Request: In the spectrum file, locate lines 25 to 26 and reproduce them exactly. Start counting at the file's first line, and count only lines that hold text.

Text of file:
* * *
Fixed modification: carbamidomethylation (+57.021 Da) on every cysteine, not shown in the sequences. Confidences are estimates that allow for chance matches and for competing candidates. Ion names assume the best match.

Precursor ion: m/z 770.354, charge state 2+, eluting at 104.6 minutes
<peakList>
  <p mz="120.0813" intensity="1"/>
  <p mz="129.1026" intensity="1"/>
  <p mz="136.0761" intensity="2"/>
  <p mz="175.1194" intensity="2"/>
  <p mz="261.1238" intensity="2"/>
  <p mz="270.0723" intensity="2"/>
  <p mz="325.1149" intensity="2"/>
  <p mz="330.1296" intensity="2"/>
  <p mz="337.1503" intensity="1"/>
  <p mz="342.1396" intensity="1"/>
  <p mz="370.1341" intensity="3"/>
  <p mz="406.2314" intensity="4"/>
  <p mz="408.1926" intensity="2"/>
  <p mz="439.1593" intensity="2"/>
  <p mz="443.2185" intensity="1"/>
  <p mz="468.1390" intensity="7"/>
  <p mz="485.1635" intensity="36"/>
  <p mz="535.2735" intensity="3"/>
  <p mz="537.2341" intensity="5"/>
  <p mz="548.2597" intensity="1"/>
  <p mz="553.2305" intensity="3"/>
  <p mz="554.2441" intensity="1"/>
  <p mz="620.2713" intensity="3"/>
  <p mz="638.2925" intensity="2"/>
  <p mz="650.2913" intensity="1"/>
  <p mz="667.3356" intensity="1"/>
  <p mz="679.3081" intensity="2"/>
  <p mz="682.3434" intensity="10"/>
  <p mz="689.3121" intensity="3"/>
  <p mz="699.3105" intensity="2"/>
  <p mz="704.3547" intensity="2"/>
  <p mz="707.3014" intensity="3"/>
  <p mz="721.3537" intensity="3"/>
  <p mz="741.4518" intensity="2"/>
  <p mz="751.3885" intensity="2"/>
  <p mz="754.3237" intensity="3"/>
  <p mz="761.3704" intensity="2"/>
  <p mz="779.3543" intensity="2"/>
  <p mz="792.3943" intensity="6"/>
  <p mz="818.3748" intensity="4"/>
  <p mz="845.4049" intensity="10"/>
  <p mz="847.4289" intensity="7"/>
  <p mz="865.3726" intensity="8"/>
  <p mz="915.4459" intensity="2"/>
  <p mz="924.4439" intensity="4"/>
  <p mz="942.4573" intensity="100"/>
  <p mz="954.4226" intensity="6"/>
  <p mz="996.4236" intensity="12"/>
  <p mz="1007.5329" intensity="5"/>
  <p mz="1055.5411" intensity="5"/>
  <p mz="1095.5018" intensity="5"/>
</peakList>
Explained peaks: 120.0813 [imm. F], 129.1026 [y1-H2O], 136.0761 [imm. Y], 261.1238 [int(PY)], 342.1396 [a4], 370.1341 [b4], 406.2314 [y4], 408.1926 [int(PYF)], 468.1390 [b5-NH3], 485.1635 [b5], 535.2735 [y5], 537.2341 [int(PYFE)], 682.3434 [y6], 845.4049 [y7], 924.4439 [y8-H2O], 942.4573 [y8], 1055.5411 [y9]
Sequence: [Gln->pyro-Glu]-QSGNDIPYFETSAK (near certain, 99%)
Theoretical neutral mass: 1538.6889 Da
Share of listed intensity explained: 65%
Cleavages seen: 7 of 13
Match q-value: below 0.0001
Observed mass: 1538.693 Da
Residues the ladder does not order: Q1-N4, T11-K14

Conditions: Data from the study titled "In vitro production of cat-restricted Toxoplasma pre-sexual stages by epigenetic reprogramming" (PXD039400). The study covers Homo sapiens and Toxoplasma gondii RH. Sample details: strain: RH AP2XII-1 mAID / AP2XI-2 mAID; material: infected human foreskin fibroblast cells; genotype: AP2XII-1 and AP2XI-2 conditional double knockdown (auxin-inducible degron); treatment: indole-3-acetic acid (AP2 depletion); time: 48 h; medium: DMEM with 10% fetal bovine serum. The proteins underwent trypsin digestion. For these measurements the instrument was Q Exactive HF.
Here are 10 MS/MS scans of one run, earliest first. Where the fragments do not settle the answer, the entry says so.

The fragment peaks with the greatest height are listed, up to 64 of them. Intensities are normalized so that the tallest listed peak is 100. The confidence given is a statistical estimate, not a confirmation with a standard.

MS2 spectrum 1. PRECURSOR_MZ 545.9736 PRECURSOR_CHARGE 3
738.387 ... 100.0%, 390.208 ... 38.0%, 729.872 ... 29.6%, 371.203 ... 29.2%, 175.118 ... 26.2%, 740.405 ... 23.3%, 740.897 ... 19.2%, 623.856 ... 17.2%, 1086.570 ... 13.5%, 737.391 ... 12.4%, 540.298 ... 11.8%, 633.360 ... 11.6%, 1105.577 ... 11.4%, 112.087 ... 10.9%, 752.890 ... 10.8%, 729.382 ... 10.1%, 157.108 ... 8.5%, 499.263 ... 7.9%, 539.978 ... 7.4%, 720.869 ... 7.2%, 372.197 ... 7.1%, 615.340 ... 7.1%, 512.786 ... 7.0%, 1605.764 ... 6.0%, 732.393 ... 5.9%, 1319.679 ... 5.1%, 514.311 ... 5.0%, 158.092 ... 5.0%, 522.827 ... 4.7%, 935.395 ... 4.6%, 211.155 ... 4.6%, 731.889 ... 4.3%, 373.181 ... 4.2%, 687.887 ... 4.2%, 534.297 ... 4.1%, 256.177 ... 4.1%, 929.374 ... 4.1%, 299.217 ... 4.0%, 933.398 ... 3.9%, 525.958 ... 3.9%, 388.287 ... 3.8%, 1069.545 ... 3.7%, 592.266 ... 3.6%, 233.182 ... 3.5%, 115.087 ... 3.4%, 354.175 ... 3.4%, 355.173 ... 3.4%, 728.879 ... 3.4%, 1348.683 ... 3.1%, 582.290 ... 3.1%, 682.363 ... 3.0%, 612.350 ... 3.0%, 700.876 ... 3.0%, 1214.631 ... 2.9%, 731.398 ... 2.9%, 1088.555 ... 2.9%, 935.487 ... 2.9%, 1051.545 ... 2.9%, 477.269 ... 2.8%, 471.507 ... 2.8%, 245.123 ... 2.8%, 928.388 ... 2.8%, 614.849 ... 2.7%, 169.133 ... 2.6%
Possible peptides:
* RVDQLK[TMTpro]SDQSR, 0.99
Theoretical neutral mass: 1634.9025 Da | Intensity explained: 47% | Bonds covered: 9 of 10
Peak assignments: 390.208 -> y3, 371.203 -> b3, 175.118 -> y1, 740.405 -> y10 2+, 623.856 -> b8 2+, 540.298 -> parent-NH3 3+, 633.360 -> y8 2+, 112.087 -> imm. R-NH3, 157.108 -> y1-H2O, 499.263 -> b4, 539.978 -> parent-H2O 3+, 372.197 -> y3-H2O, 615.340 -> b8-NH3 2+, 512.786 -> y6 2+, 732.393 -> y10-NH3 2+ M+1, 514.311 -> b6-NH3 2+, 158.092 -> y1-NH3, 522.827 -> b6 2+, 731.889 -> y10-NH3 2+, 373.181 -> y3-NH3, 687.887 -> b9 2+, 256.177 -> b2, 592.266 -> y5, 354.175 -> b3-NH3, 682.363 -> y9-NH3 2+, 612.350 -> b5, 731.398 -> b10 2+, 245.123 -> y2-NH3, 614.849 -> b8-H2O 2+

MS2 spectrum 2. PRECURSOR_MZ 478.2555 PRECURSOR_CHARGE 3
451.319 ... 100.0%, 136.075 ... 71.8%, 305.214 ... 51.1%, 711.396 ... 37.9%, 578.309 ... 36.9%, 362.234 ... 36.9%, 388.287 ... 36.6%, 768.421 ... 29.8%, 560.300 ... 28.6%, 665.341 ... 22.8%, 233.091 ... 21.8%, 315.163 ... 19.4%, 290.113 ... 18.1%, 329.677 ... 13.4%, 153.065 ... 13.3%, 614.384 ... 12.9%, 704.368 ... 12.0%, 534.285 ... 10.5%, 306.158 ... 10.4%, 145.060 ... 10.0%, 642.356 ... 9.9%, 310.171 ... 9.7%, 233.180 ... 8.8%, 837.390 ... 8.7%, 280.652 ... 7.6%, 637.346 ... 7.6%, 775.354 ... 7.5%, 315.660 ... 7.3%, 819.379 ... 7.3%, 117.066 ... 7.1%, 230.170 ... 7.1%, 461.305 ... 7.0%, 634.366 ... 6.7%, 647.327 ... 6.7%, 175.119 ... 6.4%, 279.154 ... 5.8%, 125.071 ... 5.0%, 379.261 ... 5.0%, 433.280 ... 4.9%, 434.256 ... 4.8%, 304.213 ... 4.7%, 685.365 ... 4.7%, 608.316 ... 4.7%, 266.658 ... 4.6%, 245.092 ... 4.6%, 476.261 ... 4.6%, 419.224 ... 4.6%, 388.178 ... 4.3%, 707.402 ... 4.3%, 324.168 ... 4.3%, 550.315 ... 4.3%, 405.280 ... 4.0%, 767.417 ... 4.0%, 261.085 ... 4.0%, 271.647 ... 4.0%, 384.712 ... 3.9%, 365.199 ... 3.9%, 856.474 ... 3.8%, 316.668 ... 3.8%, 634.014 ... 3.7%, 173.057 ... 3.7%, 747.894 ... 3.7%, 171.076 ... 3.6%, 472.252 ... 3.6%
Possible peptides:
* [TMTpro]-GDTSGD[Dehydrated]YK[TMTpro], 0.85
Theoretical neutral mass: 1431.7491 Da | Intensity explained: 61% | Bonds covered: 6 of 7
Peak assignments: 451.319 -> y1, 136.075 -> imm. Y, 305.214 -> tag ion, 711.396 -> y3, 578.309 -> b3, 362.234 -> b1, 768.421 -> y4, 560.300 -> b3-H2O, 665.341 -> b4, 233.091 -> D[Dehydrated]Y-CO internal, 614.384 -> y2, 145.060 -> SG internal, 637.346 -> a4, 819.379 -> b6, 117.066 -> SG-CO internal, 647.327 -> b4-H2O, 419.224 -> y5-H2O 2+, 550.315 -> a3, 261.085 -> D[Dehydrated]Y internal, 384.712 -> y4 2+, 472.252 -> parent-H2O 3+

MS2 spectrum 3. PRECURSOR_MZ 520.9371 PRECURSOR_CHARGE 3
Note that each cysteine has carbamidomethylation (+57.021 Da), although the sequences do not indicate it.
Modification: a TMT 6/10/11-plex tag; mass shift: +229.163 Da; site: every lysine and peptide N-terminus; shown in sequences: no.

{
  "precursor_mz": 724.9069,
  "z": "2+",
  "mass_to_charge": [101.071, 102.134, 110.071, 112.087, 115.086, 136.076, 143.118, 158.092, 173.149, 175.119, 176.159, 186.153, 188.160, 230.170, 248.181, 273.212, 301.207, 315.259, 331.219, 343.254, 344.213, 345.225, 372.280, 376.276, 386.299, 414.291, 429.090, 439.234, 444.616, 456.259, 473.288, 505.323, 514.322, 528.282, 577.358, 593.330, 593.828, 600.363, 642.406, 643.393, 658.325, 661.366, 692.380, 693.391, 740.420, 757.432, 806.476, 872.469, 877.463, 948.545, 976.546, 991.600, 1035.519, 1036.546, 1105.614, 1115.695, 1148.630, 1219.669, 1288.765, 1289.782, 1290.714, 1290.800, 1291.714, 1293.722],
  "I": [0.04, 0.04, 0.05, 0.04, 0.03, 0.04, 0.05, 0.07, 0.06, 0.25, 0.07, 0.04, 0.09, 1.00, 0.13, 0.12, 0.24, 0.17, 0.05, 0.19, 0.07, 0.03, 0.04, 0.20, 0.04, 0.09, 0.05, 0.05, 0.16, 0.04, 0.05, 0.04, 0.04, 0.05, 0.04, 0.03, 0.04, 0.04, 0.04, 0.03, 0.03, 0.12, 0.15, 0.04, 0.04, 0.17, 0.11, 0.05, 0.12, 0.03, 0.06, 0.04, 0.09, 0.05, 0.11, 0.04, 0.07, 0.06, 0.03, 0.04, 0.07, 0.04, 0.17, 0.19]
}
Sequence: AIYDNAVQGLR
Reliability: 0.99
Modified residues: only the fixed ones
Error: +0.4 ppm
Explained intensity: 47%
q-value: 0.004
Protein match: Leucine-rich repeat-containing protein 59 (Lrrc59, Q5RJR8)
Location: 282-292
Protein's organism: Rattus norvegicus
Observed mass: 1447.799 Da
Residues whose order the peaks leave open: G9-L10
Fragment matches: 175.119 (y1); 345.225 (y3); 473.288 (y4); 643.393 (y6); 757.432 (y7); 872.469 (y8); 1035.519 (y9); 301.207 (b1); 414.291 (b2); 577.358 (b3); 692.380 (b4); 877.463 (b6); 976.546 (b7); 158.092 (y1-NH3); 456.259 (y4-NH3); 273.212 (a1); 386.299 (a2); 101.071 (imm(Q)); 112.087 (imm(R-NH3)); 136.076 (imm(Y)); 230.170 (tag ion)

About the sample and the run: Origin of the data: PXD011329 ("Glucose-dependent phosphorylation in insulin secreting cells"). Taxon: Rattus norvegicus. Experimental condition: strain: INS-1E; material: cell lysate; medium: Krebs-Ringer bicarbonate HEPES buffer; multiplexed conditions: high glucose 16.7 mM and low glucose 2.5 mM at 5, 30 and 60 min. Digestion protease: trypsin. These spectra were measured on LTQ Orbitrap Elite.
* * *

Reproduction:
  <p mz="554.2441" intensity="1"/>
  <p mz="620.2713" intensity="3"/>